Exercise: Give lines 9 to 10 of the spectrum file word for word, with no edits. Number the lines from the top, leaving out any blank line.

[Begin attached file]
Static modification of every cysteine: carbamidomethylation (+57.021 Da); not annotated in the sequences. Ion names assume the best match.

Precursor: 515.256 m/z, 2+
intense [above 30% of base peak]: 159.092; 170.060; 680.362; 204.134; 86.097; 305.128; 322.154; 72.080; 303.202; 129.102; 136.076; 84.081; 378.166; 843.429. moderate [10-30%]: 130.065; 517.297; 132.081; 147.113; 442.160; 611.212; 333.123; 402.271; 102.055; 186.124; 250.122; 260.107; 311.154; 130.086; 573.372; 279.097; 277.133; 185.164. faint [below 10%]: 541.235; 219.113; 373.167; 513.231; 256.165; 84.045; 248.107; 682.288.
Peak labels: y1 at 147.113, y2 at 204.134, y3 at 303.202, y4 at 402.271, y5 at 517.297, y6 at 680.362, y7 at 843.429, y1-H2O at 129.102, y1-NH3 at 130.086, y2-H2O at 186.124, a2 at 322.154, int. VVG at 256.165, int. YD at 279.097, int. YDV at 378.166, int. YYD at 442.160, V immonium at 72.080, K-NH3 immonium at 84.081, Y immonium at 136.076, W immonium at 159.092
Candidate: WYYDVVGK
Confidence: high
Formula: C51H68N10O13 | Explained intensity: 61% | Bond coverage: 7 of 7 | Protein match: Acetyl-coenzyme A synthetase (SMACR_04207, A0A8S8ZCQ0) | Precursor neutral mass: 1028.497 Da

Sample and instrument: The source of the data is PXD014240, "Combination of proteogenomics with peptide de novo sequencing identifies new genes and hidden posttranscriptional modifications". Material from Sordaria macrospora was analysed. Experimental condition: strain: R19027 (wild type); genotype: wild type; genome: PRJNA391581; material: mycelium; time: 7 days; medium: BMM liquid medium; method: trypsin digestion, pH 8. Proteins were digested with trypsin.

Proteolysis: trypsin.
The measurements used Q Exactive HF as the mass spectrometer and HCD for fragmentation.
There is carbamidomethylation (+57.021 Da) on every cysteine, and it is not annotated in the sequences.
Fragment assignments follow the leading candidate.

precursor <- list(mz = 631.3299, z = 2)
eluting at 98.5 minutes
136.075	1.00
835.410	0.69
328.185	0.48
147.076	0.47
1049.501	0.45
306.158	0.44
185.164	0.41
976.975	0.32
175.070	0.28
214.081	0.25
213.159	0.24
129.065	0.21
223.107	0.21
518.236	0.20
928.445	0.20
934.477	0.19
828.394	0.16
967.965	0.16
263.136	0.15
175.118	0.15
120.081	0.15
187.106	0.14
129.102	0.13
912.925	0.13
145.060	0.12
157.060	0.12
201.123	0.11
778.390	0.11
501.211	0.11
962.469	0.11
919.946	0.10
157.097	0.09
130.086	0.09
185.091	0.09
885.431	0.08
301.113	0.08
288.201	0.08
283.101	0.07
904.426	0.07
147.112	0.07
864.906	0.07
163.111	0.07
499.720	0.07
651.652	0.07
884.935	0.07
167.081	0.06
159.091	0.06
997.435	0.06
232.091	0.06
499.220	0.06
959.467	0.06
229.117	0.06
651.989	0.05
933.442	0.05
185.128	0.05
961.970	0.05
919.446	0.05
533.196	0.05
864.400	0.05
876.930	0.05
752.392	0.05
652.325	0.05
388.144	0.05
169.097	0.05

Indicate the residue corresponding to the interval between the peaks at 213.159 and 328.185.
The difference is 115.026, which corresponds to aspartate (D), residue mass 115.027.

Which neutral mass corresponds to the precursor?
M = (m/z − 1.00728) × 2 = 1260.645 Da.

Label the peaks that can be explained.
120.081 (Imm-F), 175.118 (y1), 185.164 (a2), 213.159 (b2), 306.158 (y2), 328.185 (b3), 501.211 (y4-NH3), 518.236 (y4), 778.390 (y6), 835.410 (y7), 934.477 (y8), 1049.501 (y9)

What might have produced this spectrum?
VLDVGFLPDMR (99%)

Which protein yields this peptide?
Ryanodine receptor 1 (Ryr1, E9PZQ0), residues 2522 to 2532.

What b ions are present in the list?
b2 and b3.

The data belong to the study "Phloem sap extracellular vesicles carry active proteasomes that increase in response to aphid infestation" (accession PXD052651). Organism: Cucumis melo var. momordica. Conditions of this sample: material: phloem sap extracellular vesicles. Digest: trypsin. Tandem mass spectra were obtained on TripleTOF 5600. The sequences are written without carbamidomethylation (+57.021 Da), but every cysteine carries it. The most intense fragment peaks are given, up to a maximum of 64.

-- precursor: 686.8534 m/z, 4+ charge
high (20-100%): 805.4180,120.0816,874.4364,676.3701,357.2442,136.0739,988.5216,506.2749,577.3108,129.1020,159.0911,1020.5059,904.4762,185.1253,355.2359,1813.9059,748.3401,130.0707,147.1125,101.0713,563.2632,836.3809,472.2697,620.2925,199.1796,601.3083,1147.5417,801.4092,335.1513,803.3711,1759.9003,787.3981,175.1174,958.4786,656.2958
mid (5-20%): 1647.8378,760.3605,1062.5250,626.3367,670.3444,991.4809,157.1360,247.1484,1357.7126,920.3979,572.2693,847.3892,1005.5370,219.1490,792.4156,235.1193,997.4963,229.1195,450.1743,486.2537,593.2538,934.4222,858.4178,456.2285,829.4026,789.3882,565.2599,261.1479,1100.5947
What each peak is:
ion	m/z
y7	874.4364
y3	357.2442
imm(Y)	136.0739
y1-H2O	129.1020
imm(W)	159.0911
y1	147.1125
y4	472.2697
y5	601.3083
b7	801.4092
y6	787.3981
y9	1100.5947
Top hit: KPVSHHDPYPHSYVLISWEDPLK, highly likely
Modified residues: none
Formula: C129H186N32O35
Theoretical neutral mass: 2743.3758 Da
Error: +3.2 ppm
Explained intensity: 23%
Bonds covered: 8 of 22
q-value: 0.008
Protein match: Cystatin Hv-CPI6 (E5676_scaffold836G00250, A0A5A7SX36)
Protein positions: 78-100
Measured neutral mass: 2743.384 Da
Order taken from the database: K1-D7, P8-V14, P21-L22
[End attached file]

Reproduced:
Proteolysis: trypsin.
The measurements used Q Exactive HF as the mass spectrometer and HCD for fragmentation.